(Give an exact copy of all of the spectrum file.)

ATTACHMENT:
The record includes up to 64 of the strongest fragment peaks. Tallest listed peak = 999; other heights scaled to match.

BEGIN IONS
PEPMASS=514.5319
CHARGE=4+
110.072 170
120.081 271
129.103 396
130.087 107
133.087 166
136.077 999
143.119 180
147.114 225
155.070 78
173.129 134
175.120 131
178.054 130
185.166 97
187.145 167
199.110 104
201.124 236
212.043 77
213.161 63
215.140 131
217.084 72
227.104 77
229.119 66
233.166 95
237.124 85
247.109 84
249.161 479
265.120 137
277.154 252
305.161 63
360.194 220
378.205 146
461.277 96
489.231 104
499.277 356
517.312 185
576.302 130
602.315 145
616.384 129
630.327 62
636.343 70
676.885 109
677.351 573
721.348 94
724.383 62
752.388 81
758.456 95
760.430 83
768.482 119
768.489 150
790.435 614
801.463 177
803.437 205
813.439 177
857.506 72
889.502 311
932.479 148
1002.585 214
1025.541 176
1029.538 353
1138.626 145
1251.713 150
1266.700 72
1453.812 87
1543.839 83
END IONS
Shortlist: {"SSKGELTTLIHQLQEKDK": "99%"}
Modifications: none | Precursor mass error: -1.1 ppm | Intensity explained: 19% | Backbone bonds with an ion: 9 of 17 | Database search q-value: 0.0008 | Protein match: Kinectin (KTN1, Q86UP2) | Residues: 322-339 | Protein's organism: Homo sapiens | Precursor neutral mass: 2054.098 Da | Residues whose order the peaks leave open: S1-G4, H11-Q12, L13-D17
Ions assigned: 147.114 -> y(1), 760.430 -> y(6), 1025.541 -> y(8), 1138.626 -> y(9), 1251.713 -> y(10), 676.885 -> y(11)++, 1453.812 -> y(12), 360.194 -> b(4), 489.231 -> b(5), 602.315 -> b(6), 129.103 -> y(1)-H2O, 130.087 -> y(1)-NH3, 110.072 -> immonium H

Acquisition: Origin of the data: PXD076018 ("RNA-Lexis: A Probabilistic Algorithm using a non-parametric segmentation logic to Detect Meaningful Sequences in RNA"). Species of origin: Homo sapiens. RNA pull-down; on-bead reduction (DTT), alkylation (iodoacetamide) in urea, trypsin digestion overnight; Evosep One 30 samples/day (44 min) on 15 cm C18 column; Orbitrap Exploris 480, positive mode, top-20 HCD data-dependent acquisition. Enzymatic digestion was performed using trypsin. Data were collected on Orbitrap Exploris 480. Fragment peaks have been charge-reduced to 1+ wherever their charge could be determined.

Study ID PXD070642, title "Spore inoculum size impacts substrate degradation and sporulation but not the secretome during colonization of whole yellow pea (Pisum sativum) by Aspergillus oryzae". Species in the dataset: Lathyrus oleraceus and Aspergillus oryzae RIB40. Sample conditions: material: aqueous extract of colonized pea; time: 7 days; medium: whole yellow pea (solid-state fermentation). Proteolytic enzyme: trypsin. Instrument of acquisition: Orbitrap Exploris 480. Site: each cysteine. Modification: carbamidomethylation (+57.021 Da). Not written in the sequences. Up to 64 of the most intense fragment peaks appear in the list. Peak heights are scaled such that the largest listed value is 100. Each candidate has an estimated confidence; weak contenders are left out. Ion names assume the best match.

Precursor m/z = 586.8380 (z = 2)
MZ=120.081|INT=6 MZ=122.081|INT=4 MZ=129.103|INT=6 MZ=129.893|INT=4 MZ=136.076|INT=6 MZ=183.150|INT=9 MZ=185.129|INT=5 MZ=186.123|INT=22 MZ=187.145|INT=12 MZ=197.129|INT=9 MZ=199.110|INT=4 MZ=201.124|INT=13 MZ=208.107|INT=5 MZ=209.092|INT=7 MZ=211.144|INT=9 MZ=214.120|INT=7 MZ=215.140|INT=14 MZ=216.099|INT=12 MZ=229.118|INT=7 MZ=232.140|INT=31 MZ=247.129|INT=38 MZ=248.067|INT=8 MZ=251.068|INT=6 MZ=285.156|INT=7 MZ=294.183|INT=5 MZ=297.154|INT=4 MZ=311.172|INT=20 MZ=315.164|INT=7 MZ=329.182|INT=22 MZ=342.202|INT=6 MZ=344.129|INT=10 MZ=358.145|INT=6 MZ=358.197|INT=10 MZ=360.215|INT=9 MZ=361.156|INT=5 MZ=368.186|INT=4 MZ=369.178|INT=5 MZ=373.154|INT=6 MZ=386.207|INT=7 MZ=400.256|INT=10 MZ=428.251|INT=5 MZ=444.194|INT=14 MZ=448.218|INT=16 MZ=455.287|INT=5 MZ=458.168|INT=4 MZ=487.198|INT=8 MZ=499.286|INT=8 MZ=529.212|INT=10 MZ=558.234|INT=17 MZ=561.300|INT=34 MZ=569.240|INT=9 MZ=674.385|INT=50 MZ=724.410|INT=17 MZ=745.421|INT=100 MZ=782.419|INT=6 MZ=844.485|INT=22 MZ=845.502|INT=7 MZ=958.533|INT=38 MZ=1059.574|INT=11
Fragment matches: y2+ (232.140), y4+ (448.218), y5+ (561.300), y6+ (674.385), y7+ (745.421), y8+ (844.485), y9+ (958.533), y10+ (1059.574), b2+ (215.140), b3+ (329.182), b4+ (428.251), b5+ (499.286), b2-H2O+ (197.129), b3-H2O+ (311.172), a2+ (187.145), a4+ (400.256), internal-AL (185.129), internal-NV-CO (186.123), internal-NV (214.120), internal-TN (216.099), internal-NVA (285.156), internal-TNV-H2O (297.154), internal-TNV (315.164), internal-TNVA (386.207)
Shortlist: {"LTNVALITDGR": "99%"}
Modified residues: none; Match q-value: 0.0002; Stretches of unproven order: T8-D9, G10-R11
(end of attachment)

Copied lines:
The record includes up to 64 of the strongest fragment peaks. Tallest listed peak = 999; other heights scaled to match.

BEGIN IONS
PEPMASS=514.5319
CHARGE=4+
110.072 170
120.081 271
129.103 396
130.087 107
133.087 166
136.077 999
143.119 180
147.114 225
155.070 78
173.129 134
175.120 131
178.054 130
185.166 97
187.145 167
199.110 104
201.124 236
212.043 77
213.161 63
215.140 131
217.084 72
227.104 77
229.119 66
233.166 95
237.124 85
247.109 84
249.161 479
265.120 137
277.154 252
305.161 63
360.194 220
378.205 146
461.277 96
489.231 104
499.277 356
517.312 185
576.302 130
602.315 145
616.384 129
630.327 62
636.343 70
676.885 109
677.351 573
721.348 94
724.383 62
752.388 81
758.456 95
760.430 83
768.482 119
768.489 150
790.435 614
801.463 177
803.437 205
813.439 177
857.506 72
889.502 311
932.479 148
1002.585 214
1025.541 176
1029.538 353
1138.626 145
1251.713 150
1266.700 72
1453.812 87
1543.839 83
END IONS
Shortlist: {"SSKGELTTLIHQLQEKDK": "99%"}
Modifications: none | Precursor mass error: -1.1 ppm | Intensity explained: 19% | Backbone bonds with an ion: 9 of 17 | Database search q-value: 0.0008 | Protein match: Kinectin (KTN1, Q86UP2) | Residues: 322-339 | Protein's organism: Homo sapiens | Precursor neutral mass: 2054.098 Da | Residues whose order the peaks leave open: S1-G4, H11-Q12, L13-D17
Ions assigned: 147.114 -> y(1), 760.430 -> y(6), 1025.541 -> y(8), 1138.626 -> y(9), 1251.713 -> y(10), 676.885 -> y(11)++, 1453.812 -> y(12), 360.194 -> b(4), 489.231 -> b(5), 602.315 -> b(6), 129.103 -> y(1)-H2O, 130.087 -> y(1)-NH3, 110.072 -> immonium H

Acquisition: Origin of the data: PXD076018 ("RNA-Lexis: A Probabilistic Algorithm using a non-parametric segmentation logic to Detect Meaningful Sequences in RNA"). Species of origin: Homo sapiens. RNA pull-down; on-bead reduction (DTT), alkylation (iodoacetamide) in urea, trypsin digestion overnight; Evosep One 30 samples/day (44 min) on 15 cm C18 column; Orbitrap Exploris 480, positive mode, top-20 HCD data-dependent acquisition. Enzymatic digestion was performed using trypsin. Data were collected on Orbitrap Exploris 480. Fragment peaks have been charge-reduced to 1+ wherever their charge could be determined.

Study ID PXD070642, title "Spore inoculum size impacts substrate degradation and sporulation but not the secretome during colonization of whole yellow pea (Pisum sativum) by Aspergillus oryzae". Species in the dataset: Lathyrus oleraceus and Aspergillus oryzae RIB40. Sample conditions: material: aqueous extract of colonized pea; time: 7 days; medium: whole yellow pea (solid-state fermentation). Proteolytic enzyme: trypsin. Instrument of acquisition: Orbitrap Exploris 480. Site: each cysteine. Modification: carbamidomethylation (+57.021 Da). Not written in the sequences. Up to 64 of the most intense fragment peaks appear in the list. Peak heights are scaled such that the largest listed value is 100. Each candidate has an estimated confidence; weak contenders are left out. Ion names assume the best match.

Precursor m/z = 586.8380 (z = 2)
MZ=120.081|INT=6 MZ=122.081|INT=4 MZ=129.103|INT=6 MZ=129.893|INT=4 MZ=136.076|INT=6 MZ=183.150|INT=9 MZ=185.129|INT=5 MZ=186.123|INT=22 MZ=187.145|INT=12 MZ=197.129|INT=9 MZ=199.110|INT=4 MZ=201.124|INT=13 MZ=208.107|INT=5 MZ=209.092|INT=7 MZ=211.144|INT=9 MZ=214.120|INT=7 MZ=215.140|INT=14 MZ=216.099|INT=12 MZ=229.118|INT=7 MZ=232.140|INT=31 MZ=247.129|INT=38 MZ=248.067|INT=8 MZ=251.068|INT=6 MZ=285.156|INT=7 MZ=294.183|INT=5 MZ=297.154|INT=4 MZ=311.172|INT=20 MZ=315.164|INT=7 MZ=329.182|INT=22 MZ=342.202|INT=6 MZ=344.129|INT=10 MZ=358.145|INT=6 MZ=358.197|INT=10 MZ=360.215|INT=9 MZ=361.156|INT=5 MZ=368.186|INT=4 MZ=369.178|INT=5 MZ=373.154|INT=6 MZ=386.207|INT=7 MZ=400.256|INT=10 MZ=428.251|INT=5 MZ=444.194|INT=14 MZ=448.218|INT=16 MZ=455.287|INT=5 MZ=458.168|INT=4 MZ=487.198|INT=8 MZ=499.286|INT=8 MZ=529.212|INT=10 MZ=558.234|INT=17 MZ=561.300|INT=34 MZ=569.240|INT=9 MZ=674.385|INT=50 MZ=724.410|INT=17 MZ=745.421|INT=100 MZ=782.419|INT=6 MZ=844.485|INT=22 MZ=845.502|INT=7 MZ=958.533|INT=38 MZ=1059.574|INT=11
Fragment matches: y2+ (232.140), y4+ (448.218), y5+ (561.300), y6+ (674.385), y7+ (745.421), y8+ (844.485), y9+ (958.533), y10+ (1059.574), b2+ (215.140), b3+ (329.182), b4+ (428.251), b5+ (499.286), b2-H2O+ (197.129), b3-H2O+ (311.172), a2+ (187.145), a4+ (400.256), internal-AL (185.129), internal-NV-CO (186.123), internal-NV (214.120), internal-TN (216.099), internal-NVA (285.156), internal-TNV-H2O (297.154), internal-TNV (315.164), internal-TNVA (386.207)
Shortlist: {"LTNVALITDGR": "99%"}
Modified residues: none; Match q-value: 0.0002; Stretches of unproven order: T8-D9, G10-R11